Editor's note: This story first appeared in the spring 2019 issue of the Concordian, the official magazine of Concordia University Wisconsin.
Christmas came early for Dan Paavola on Nov. 27, 1970, when his father took a break from the endless work of the family’s 200-acre dairy farm in Minnesota and drove the young Paavola into town to buy an early gift: his first motorcycle, a Yamaha 305.
Paavola was still two years shy of the legal driving age at the time, but he’d already had years of experience with his father’s farming equipment. Paavola was only 7 when he first began to operate tractors, and by age 9 he had graduated to trucks.
Even though the elder Paavola never rode motorcycles recreationally himself, he served as an Army mechanic during World War II. A man of few words, Edwin Paavola showed his love to his son through their mutual love of machinery.
As soon as the pair returned home, young Paavola fired up his Christmas present, and from then on he was hooked.
That was week one, and rarely a week has gone by without a ride. In fact, Paavola can guarantee that for the past 23 years not a seven-day stretch has escaped him without at least one ride (and oftentimes many more). The Concordia University Wisconsin theology chair began to keep logs when he joined the university’s faculty in 1996 and knows down to the detail the temperature, distance, and weather conditions of his most interesting rides.
Thus far, his record low temperature on a ride to work was 0 F, which he notched on Feb. 19, 2019. He rode his 2013 Yamaha Super Ténéré that day, one of three bikes currently in his possession and among the 12 he’s owned over his lifetime.
Paavola says his rides are largely to credit for his trademark sunny disposition. No matter the chill in the weather, once he’s on a bike his troubles inevitably melt away.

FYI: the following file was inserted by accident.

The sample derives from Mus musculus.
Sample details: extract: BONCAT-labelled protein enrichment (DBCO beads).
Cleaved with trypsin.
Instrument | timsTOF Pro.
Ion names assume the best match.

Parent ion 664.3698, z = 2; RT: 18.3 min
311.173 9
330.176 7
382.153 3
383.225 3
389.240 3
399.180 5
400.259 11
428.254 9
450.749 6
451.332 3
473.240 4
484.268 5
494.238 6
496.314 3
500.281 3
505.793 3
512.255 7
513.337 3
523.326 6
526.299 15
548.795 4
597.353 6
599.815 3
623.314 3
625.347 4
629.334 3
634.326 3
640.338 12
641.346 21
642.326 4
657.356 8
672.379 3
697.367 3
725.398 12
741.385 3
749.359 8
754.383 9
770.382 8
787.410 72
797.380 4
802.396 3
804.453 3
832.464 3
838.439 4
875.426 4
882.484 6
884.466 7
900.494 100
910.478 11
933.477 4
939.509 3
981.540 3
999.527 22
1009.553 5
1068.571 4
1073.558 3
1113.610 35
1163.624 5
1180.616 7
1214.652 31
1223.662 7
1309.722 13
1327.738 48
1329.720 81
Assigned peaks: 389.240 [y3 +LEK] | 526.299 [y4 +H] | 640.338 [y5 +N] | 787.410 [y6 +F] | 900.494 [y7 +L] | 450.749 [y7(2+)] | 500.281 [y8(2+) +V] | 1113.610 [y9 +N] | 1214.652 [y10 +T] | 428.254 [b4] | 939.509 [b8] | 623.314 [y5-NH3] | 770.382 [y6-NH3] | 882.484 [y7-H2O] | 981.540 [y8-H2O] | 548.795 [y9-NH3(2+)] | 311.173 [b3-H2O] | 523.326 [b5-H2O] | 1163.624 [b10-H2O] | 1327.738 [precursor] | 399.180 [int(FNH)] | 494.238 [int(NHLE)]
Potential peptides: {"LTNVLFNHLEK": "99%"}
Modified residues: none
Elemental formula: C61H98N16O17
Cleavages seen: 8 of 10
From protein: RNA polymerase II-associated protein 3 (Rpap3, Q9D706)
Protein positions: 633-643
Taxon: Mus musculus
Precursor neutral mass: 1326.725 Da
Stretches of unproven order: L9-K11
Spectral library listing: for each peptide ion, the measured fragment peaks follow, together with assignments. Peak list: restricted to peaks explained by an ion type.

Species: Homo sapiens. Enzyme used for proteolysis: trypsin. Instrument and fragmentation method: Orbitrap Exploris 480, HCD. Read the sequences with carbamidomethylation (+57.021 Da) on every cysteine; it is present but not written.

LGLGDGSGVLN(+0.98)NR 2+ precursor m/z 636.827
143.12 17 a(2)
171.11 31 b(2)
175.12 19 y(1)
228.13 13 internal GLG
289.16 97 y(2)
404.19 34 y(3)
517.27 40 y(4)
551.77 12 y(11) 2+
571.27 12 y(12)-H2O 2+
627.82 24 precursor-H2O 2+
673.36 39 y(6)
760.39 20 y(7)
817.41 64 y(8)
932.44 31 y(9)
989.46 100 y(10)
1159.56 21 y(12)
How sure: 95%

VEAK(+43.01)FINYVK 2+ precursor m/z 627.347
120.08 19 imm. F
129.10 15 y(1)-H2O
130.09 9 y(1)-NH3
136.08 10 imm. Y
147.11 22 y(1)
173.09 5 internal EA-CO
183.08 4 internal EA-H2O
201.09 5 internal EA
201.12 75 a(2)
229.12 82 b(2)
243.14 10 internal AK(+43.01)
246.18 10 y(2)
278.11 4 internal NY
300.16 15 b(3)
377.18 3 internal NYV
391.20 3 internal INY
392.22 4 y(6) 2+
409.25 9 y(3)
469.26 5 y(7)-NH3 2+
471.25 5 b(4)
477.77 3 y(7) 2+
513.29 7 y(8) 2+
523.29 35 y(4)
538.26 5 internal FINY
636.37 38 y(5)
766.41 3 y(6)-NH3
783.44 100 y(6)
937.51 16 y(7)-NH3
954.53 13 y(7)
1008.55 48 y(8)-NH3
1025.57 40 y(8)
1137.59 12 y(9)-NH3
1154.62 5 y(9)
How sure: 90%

“I tell my students, ‘You want me to ride. I’m a happier person when I ride,’” Paavola says with a grin. “If you have some issues or stress, a 60-mile round-trip commute to work will take it right out of you.”
Weather permitting (his only deterrent typically is snow), Paavola will ride seven days a week, either from his home in Cedar Grove to Concordia’s Mequon campus or on his weekend travels to guest-preach at churches throughout Wisconsin. Each summer, he’s also certain to book two one- day trips to northern Wisconsin, and he tries to include at least one out-of-state excursion a year. Last summer, he rode the 1,109 miles home from Denver in one day. He left at 3 a.m. and made it home in 16 hours and 45 minutes, stopping only for restroom breaks.
In all his years of riding, Paavola has never had a wreck that caused serious injury. The closest he came was on Aug. 13, 2014, when he hit a cement block on I-43 going 70 miles per hour. The car in front of him was able to straddle the block, but by the time it came into Paavola’s vision the collision was unavoidable. Paavola and his Super Ténéré launched into the air. When they landed, hard, on the road, the impact completely obliterated the air from his front tire and mangled the rim, but Paavola managed to keep the bike upright and ride it to a wobbly stop.
“It took four weeks to repair, which is why you always have to have two motorcycles—or three in my case,” Paavola says. “If one goes down, you can’t possibly stop riding.”
As if his driving skills weren’t impressive enough, Paavola has mastered the art of multitasking while on the road. The much-loved Concordia professor and noted LCMS theologian knows Scriptures so well that he’s able to draft his weekly sermons in his head while he rides. He also uses his travel time to mentally rehearse his homilies.
Paavola prefers to ride solo; although occasionally his wife, Holly—whom he praises for selflessly supporting his hobby—will ride with him on the back of his 2016 Yamaha FJR1300ES. A mutual love of riding, however, is something Paavola eagerly shares with others. He even uses it as an icebreaker on the first day of classes.
“I’ll draw a circle on the board and list a handful of my interests on it, and then ask students to identify where they connect with me on the circle,” Paavola explains. “‘Dogs’ is always the No. 1 commonality, by the way, but then ‘motorcycles’ usually rolls in as second.”
The spring 2019 Concordian hit mailboxes the beginning of May. View a PDF version of the magazine here. If you are not on our mailing list, but are interested in receiving a free copy, call 262-243-4333.
— Kali Thiel is director of university communications for Concordia University Wisconsin and Ann Arbor. She may be reached at firstname.lastname@example.org or 262-243-2149.
If this story has inspired you, why not explore how you can help further Concordia's mission through giving.